On 28 June 1914, Archduke Franz Ferdinand of Austria,heir presumptive to the Austro-Hungarian throne, and his wife, Sophie, Duchess of Hohenberg, were shot dead in Sarajevo by Gavrilo Princip, one of a group of six assassins (five Serbs and one Bosnian Muslim) coordinated by Danilo Ilić. The political objective of the assassination was to break off Austria-Hungary's south-Slav provinces so they could be combined into aYugoslavia. The assassins' motives were consistent with the movement that later became known as Young Bosnia. The assassination led directly to the First World War when Austria-Hungary subsequently issued an ultimatum against Serbia, which was partially rejected. Austria-Hungary then declared war.
On top of these Serbian military conspirators was Chief of Serbian Military Intelligence Dragutin Dimitrijević, his righthand man Major Vojislav Tankosić, and the spy Rade Malobabić. Major Tankosić armed the assassins with bombs and pistols and trained them. The assassins were given access to the same clandestine network of safe-houses and agents that Rade Malobabić used for the infiltration of weapons and operatives into Austria-Hungary.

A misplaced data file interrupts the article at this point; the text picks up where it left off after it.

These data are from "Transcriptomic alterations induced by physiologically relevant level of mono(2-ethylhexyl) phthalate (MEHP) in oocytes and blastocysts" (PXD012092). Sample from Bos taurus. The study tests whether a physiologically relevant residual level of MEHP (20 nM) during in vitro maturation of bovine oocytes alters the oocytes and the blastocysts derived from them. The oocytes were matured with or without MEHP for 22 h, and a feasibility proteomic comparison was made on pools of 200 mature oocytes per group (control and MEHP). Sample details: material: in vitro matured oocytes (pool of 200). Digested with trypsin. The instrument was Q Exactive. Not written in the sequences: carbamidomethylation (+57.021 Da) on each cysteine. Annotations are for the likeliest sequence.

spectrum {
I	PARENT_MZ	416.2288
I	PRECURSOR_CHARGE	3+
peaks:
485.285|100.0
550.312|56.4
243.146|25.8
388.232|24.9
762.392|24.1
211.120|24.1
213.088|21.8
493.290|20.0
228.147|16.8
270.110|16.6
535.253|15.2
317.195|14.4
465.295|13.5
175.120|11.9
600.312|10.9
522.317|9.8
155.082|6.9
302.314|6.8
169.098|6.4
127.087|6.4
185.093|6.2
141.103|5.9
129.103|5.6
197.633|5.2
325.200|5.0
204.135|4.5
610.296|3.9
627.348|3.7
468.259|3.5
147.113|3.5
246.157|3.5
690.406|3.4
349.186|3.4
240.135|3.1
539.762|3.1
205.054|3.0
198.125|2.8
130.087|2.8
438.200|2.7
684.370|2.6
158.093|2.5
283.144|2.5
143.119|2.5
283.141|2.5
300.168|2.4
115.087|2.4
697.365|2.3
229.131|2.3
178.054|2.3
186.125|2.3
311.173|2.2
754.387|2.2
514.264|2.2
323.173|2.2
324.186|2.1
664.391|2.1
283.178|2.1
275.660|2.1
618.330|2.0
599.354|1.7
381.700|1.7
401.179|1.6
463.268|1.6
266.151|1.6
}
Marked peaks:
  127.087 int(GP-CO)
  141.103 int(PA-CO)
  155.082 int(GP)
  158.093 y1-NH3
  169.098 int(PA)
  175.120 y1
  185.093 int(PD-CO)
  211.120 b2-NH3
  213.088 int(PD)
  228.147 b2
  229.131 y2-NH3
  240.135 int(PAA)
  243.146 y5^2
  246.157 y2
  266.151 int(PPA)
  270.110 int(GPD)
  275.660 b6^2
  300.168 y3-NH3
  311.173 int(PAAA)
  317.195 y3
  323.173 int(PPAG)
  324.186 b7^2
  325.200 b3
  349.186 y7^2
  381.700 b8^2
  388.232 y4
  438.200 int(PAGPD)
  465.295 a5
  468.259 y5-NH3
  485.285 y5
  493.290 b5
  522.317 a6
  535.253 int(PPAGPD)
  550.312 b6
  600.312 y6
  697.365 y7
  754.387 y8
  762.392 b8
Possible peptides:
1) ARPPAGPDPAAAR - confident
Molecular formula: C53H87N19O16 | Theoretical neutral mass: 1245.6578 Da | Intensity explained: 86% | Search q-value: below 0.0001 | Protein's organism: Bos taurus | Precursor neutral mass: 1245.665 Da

The assassins, the key members of the clandestine network, and the key Serbian military conspirators who were still alive were arrested, tried, convicted and punished. Those who were arrested in Bosnia were tried in Sarajevo in October 1914. The other conspirators were arrested and tried before a Serbian kangaroo court on the French-controlled Salonika Front in 1916–1917 on unrelated false charges; Serbia executed three of the top military conspirators. Much of what is known about the assassinations comes from these two trials and related records.